8 brilliant women who revolutionised science fiction


On International Women's Day, Film and TV writer Eimear Simpson looks at how well-written, bad-ass, and loveable female characters revolutionised women's role in science fiction media

Science fiction, from the books, to the writers and audiences, to the big screen has always been a bit of a boys’ club. A simple Google search gleans a whole list of recent science fiction films, of which only a few have big female parts, let alone female protagonists.

But times change, and they are changing. Once, science fiction blockbusters were full of damsels in distress, or silent, sexy women in skin-tight lycra. These women, arguably replaceable with cardboard cutouts, are being replaced with… actual characters.


With interesting female characters who don’t need to be held up by a man, and women who can exist in a universe without being a piece of decoration or a prize, women are being represented more and more within the genre. The change is expanding to actresses, female fans and creators alike, and it doesn’t take much digging to find a host of fantastic female characters who have blazed trails and broken glass ceilings to make way for a more equal future.

1. Ellen Ripley - Alien

Sigourney Weaver is everything to me. Playing a part originally written for a male actor, Ripley is both capable and fearless in the Alien franchise films.

The second film, Aliens, boils down to a battle between two women, Ripley versus the Xenomorph queen. The female driven plot doesn’t concern itself with addressing the genders, it’s more preoccupied with the horror, action, and brilliant science fiction writing, regardless of whether men are involved. It’s hardly surprising that the Bechdel test, a good litmus for a film’s representation of women, was derived from this very franchise.

Everything goes wrong in the first film, Alien, when Ripley refuses to let her crew back on board for fear of contamination but is undermined, leading to (you guessed it) aliens. Really the moral of the story is listen to what Sigourney Weaver tells you to do or else you’ll have a xenomorph burst out of your chest.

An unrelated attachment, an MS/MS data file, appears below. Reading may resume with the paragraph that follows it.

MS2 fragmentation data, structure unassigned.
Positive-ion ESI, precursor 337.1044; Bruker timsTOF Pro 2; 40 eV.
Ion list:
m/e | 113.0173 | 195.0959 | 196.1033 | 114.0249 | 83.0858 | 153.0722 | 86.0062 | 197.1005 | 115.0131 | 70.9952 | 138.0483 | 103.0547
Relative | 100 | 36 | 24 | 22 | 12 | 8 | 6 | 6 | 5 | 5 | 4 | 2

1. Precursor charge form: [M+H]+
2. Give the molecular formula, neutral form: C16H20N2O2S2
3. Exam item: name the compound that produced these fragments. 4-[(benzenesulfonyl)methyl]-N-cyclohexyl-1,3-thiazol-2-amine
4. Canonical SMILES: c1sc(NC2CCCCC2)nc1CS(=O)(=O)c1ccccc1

She would abandon her crew to save the rest, does detonate the ship to kill the alien infestation, and continually risks her own life to ensure no contaminant is brought back to earth. If every character in sci-fi acted like her, with smart decisions and a flamethrower, then films would be a lot shorter.

2. Buffy Summers - Buffy the Vampire Slayer

Joss Whedon’s intention with Buffy was to take the average girl in horror and turn her on her head. The pretty blonde who runs outside in her underwear, trips and cries was handed a stake and trained in martial arts, then let loose on some vampires. Buffy's struggles also transcend the boundaries of the genre; of course she fights the fantastical enemies you would expect, but also the suffering of loved ones, interpersonal issues and finding herself.

Buffy is such a relatable character because she is not restricted to what the audience expects, turning all sorts of tropes around. In the final season, Buffy’s cause is passed onto some ‘slayerettes’, and in doing so to all of womenkind, allowing the glass ceilings that were broken to spread and fill the genre with more badass fighting women.


3. Dana Scully - The X-Files

When The X-Files was conceived, Gillian Anderson’s character was originally written to be eye candy, but her great audition allowed the part to grow into a prolific piece of sci-fi. Against Mulder’s fantastical approach, Scully is the scientific, rational brains, always looking to investigate and understand. This turned traditional gender roles in sci-fi on their head, allowing a woman to be the scientific, brilliant one, becoming one half of arguably the best pair in science fiction on the small screen.

4. Lieutenant Nyota Uhura - Star Trek

There’s a reason that Martin Luther King Jr only allowed his children to stay up late for one show. Lieutenant Uhura in Star Trek was an incredible break in the representation of women of colour in science fiction.

Inspiring a generation of young women, suddenly the star ship Enterprise showed a future in which they played an important part. She is intelligent, strong-willed, and holds rank and authority; all things that were missing at a time when women of colour were maids and exotic prizes, if they got any screen time at all.

5. Kara ‘Starbuck’ Thrace - Battlestar Galactica

When Battlestar Galactica had its reboot in 2004, Dirk Benedict’s trigger-happy, cigar-smoking, womanising character Starbuck was recast as a woman. At a time when women were still finding their feet in sci-fi, a classic series making such a change didn’t exactly glean the most positive response. Benedict himself wrote some very angry pieces on political correctness gone mad. A whole extra woman in a sci-fi show? Has feminism gone too far?

People thought it was a fair question: how could you take a man who sleeps around, is arrogant, reckless, a maverick, a blunt and brutal rogue, and translate that onto a female character? Simple, they just replaced man with woman, and made Starbuck just the same.

6. Kaylee Frye (et al.) - Firefly